Some of those who attended the Friendraiser were no strangers to charter schools, but others came to hear about the concept and how they might help in turning around Harlem’s long-troubled schools. “You have the opportunity to be creative with a charter,” board member Dr. Robert North told the crowd. “But they also hold you accountable.”
The room for the Friendraiser was filled with food and drinks. Colorful posters aligned the walls explaining why the need exists for a school like Democracy Prep in Harlem, and how the school will work to fill that need. Supporters and politicians were given special red apples on a plaque to honor their help in getting the school started.
Politicians like Manhattan Borough President Scott Stringer, Councilman Robert Jackson, and Assemblyman Keith Wright (all Democrats from Manhattan) turned out in person to show their support for the school. For Jackson, the newly appointed chairman of the Council Education Committee, it was about supporting a good school plan, not about supporting charter schools. “I’m not there on charters yet,” Jackson told a small crowd that gathered before the official celebration. (Jackson, a plaintiff in the Campaign for Fiscal Equity case, when asked about the case involving Dianne Payne, said he supported every parent’s right to fight for their kids.)
Others, like Rep. Charles Rangel (who serves as honorary chairman of the school’s board of directors) and newly sworn-in Councilwoman Inez Dickens sent along staffers to represent them. (Sen. David Paterson is also a supporter of the school, but he suddenly finds himself busier than usual.)
How valuable are these kinds of contacts? The representative from Inez Dickens’ office said on her way out that one of her first tasks of the year will be to help Democracy Prep find itself a school building.
IMPORTANT NOTE: Charter Chuck was nowhere to be found at this Friendraiser.
See the press release for the event here.
But this report from NYC's Education Priorities Panel on city education spending is a good example of how differently reasonable folks can look at the same big-picture budgeting issue. The report describes the following climate: 16,000 fewer city students for this school year (declining birth rates) coupled with a school budget that has grown by nearly 3/4 of a billion dollars in the last year. So again, just to be clear enrollment goes down, spending goes up.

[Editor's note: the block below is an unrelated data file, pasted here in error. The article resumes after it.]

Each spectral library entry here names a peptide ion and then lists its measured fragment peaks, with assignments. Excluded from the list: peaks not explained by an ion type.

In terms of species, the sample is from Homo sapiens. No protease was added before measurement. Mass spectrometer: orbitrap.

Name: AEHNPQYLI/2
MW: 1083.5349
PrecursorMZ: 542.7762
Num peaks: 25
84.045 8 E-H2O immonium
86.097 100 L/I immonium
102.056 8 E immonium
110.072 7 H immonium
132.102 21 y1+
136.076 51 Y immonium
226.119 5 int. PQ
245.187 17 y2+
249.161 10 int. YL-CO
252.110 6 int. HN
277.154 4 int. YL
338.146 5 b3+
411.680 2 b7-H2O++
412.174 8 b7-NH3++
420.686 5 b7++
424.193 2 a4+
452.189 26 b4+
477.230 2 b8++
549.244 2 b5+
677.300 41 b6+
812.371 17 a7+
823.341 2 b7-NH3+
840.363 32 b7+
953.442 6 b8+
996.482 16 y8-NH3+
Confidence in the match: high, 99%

Many charter school operators have been conditioned to think in terms that are the exact opposite, i.e. that dollars follow students, and as enrollment increases, spending follows accordingly. One longtime charter school person the other day told me she couldn't understand why so many people have trouble seeing that if students leave a school system, the cost of educating the child leaves along with them.
Many CCLs (Charter Cap Lovers) will note that it is much more complicated than that, but it is worth noting here how drastically different people are capable of viewing this phenomenon. On the one hand, there are those who think that actual enrollment should play a role in funding (a school with 10 kids gets less than a school with 20 kids.)
But on the other end of the spectrum on this debate are those like the EPP, which calls "reprehensible" the idea that funding for individual NYC schools would decrease if enrollment also decreased. Notes the EPP:
In the rest of the state, school district budget policies have resulted in
higher per-pupil expenditures and smaller class sizes whenever there is a
student enrollment decrease. Current city budget policies will not result in
these instructional improvements, but the reverse. Class sizes will not
decrease because enrollment decreases immediately result
in fewer teachers. Any school where student registers have declined will also face
difficult choices as to what out-of-classroom staff to eliminate, not just the reduction
of teaching staff.